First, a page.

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Disease Control, Demographic Change and Institutional Development in Africa

  • Margaret S. McMillan


    (Tufts University, IFPRI and NBER)

  • William A. Masters


    (Tufts University)

  • Harounan Kazianga


    (Oklahoma State University)

This paper addresses the role of tropical disease in rural demography and land use rights, using data from Onchocerciasis (river blindness) control in Burkina Faso. We combine a new survey of village elders with historical census data for 1975-2006 and geocoded maps of treatment under the regional Onchocerciasis Control Program (OCP). The OCP ran from 1975 to 2002, first spraying rivers to stop transmission and then distributing medicine to help those already infected. Controlling for time and village fixed effects, we find that villages in treated areas acquired larger populations and also had more cropland transactions, fewer permits required for cropland transactions, and more regulation of common property pasture and forest. These effects are robust to numerous controls and tests for heterogeneity across the sample, including time-varying region fixed effects. Descriptive statistics suggest that treated villages also acquired closer access to electricity and telephone service, markets, wells and primary schools, with no difference in several other variables. These results are consistent with both changes in productivity and effects of population size on public institutions.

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Paper provided by Oklahoma State University, Department of Economics and Legal Studies in Business in its series Economics Working Paper Series with number 1302.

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Length: 54 pages
Date of creation: Jun 2013
Date of revision:
Handle: RePEc:okl:wpaper:1302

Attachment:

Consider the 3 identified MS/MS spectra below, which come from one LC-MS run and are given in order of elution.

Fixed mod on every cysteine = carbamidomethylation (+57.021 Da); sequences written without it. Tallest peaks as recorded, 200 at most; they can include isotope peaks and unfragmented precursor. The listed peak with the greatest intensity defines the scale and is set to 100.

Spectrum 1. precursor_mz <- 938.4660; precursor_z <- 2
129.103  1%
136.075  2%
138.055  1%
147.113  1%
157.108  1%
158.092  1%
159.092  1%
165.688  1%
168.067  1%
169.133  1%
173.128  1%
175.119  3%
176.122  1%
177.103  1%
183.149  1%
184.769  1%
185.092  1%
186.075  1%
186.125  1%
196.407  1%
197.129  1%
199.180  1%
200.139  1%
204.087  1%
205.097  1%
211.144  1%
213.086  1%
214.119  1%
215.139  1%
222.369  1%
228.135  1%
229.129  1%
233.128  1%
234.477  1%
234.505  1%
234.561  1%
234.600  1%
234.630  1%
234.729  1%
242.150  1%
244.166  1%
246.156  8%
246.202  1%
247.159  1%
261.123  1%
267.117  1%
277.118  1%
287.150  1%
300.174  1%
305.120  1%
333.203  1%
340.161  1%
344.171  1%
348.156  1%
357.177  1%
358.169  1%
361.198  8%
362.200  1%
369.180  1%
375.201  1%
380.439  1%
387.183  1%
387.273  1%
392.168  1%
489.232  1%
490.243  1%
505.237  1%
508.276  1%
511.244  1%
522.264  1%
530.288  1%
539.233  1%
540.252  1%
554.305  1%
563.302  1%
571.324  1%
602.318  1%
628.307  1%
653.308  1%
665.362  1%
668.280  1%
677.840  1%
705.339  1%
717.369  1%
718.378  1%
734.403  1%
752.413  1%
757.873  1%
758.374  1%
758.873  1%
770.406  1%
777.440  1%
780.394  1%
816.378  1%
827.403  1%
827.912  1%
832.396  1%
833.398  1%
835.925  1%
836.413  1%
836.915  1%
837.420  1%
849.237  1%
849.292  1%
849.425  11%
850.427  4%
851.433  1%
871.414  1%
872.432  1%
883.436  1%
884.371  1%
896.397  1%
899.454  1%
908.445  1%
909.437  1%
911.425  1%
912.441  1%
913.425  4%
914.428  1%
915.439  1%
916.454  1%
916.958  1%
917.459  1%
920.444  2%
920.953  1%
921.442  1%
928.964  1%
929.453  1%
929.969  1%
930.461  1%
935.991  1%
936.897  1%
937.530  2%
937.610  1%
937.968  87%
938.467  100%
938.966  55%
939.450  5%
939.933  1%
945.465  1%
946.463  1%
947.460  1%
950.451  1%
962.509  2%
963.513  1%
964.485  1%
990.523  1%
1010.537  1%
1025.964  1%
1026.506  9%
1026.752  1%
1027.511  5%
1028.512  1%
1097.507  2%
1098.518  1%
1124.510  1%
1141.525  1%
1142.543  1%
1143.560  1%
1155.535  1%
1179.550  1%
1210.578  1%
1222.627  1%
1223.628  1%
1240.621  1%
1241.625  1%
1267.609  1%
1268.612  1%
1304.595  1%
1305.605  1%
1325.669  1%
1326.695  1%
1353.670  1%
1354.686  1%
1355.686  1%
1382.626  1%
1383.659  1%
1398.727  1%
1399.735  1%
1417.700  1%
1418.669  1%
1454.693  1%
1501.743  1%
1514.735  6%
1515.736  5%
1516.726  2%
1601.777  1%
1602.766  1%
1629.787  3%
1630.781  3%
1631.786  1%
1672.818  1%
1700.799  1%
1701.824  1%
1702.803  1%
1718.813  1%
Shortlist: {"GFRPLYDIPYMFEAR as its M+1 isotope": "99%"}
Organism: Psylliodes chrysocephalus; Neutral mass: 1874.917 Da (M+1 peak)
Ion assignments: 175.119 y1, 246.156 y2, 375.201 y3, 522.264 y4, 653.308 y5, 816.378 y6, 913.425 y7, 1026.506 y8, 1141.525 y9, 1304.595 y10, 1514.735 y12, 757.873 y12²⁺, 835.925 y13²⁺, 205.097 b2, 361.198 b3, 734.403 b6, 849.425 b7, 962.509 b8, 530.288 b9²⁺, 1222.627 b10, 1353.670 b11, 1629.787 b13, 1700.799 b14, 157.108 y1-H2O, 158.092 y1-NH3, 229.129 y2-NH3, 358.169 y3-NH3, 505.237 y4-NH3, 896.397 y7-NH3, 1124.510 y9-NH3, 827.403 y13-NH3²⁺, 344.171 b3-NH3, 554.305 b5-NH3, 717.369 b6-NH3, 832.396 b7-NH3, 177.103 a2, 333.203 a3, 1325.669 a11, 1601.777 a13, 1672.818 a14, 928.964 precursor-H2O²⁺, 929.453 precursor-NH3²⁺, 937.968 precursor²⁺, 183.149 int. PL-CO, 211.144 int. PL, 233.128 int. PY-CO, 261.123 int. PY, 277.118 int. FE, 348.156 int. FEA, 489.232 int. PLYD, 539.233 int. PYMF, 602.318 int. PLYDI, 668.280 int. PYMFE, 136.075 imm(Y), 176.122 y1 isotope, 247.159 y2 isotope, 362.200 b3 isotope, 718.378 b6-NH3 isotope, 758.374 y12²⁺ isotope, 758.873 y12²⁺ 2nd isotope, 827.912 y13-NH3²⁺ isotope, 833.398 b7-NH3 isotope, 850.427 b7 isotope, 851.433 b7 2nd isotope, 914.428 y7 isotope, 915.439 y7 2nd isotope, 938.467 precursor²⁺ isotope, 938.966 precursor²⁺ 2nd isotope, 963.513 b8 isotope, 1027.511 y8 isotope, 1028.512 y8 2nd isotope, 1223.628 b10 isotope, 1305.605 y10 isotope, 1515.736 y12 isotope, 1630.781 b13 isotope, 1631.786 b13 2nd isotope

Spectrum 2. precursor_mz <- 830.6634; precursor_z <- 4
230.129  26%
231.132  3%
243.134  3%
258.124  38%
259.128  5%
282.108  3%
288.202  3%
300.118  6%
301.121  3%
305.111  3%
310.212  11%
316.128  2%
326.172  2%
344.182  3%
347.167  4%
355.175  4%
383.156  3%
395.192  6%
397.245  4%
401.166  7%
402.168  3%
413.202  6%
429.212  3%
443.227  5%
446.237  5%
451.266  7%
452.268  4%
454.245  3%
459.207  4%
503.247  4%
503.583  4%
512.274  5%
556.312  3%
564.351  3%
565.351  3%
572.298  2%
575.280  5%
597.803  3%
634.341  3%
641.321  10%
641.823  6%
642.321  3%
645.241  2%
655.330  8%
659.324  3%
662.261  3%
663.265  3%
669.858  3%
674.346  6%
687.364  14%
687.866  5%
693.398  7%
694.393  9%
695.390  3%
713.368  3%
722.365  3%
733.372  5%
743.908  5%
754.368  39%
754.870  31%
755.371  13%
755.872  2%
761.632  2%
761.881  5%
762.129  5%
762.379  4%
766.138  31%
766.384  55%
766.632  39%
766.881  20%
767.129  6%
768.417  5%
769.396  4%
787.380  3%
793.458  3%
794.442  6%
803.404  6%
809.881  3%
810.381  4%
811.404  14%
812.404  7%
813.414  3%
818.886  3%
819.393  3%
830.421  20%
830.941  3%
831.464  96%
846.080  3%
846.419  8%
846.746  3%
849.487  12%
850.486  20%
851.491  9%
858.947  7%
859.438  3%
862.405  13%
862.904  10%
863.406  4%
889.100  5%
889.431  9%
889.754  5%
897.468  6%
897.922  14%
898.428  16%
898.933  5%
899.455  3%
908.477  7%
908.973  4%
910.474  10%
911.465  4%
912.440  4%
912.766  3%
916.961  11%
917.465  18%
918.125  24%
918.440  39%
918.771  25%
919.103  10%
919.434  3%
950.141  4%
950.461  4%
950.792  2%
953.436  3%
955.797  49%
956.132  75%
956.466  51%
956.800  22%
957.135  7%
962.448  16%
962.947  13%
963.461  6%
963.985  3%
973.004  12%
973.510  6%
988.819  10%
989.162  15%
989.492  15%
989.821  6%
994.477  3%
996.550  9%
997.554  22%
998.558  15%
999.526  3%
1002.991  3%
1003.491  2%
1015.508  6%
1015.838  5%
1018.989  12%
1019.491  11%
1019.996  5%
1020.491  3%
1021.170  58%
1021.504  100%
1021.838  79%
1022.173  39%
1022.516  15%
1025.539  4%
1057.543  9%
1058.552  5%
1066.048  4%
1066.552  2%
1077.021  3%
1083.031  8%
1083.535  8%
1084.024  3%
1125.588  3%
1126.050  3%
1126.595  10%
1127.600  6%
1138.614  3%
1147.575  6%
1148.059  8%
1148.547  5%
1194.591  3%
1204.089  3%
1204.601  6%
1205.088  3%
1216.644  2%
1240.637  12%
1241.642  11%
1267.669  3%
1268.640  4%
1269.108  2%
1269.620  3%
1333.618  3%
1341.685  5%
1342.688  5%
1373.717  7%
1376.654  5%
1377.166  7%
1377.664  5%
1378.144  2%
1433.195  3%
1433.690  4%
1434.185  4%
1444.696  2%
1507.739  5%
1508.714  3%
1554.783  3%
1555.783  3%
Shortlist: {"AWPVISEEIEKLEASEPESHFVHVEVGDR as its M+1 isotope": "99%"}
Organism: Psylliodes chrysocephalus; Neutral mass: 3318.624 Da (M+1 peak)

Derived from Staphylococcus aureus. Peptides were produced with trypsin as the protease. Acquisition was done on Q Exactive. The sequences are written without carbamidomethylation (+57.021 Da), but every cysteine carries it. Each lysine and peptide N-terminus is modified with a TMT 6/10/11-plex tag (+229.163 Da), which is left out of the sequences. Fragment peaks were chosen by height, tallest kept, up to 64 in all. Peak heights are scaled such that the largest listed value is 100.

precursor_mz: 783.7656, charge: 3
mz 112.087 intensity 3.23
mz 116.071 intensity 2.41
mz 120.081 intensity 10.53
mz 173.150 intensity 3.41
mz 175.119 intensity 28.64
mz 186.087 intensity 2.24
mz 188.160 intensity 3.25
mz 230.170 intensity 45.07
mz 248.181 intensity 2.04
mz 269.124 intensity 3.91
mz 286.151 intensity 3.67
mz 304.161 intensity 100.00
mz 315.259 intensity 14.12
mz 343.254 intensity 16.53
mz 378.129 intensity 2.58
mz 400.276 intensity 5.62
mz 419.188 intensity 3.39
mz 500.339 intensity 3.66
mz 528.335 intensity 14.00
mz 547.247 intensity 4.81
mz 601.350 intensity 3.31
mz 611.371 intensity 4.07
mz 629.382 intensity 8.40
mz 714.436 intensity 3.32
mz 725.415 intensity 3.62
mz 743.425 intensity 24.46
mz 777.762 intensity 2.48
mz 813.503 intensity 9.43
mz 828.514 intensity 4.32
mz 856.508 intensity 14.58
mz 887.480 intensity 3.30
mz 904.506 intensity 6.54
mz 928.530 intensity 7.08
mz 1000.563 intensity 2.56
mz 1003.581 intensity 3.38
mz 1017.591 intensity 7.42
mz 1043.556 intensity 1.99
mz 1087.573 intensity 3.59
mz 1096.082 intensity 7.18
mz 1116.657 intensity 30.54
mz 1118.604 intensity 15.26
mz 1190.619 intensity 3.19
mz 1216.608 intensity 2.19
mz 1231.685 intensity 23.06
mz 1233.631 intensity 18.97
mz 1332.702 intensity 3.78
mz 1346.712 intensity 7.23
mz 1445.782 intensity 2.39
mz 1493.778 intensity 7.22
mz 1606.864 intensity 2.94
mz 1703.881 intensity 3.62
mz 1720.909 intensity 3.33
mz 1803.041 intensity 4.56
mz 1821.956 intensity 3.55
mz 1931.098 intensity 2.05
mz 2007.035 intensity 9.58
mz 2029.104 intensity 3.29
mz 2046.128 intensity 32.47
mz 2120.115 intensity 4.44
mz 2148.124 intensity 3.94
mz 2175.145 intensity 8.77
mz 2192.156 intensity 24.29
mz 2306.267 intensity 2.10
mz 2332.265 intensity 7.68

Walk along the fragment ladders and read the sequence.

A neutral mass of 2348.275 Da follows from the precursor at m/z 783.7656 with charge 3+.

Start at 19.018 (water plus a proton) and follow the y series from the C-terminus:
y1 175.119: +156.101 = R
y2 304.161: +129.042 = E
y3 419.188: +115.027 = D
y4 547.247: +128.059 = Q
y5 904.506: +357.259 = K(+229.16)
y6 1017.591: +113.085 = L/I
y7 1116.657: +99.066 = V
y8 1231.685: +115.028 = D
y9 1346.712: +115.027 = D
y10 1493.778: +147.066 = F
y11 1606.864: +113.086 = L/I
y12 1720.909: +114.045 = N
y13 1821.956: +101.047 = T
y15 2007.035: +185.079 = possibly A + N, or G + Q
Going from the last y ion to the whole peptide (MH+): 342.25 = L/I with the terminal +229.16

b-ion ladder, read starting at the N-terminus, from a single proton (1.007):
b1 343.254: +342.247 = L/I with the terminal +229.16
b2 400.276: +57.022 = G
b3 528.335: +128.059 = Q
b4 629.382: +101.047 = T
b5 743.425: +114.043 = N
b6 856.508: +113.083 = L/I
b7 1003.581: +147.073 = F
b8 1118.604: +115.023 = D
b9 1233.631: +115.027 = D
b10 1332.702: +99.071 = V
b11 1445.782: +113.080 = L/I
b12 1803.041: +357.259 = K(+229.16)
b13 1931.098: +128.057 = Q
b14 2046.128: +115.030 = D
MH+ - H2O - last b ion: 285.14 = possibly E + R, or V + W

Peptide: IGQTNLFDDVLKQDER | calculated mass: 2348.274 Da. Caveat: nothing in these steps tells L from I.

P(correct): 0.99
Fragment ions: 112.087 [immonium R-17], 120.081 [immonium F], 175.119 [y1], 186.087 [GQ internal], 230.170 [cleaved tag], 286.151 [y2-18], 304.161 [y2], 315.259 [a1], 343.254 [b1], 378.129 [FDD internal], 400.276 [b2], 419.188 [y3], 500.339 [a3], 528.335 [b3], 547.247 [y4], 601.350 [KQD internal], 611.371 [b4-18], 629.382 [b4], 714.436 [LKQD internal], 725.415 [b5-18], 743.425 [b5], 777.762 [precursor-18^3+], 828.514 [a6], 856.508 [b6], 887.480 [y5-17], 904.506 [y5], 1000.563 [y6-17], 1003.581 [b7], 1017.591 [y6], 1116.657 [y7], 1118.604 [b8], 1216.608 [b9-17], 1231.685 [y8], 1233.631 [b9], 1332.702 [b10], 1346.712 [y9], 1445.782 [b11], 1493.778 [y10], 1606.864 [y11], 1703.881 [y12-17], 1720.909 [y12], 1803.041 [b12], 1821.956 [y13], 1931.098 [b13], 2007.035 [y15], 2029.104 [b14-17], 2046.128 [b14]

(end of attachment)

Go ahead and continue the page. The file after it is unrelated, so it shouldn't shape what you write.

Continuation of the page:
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  1. McMillan, Margaret & Masters, William A. & Kazianga, Harounan, 2012. "Rural demography, public services, and land rights in Africa: A village-level analysis in Burkina Faso," IFPRI discussion papers 1164, International Food Policy Research Institute (IFPRI).
  2. Esther Duflo & Raghabendra Chattopadhyay, 2004. "Women as policy makers: Evidence from a randomized policy experiment in india," Framed Field Experiments 00224, The Field Experiments Website.
  3. Marianne Bertrand & Esther Duflo & Sendhil Mullainathan, 2004. "How Much Should We Trust Differences-in-Differences Estimates?," The Quarterly Journal of Economics, MIT Press, vol. 119(1), pages 249-275, February.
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  5. Quamrul H. Ashraf & Ashley Lester & David N. Weil, 2008. "When Does Improving Health Raise GDP?," NBER Working Papers 14449, National Bureau of Economic Research, Inc.
  6. Margaret S. McMillan & William A. Masters, 2000. "Climate and scale in economic growth," CSAE Working Paper Series 2000-13, Centre for the Study of African Economies, University of Oxford.
  7. Oded Galor, 2010. "The Demographic Transition: Causes and Consequences," Working Papers 2010-12, Brown University, Department of Economics.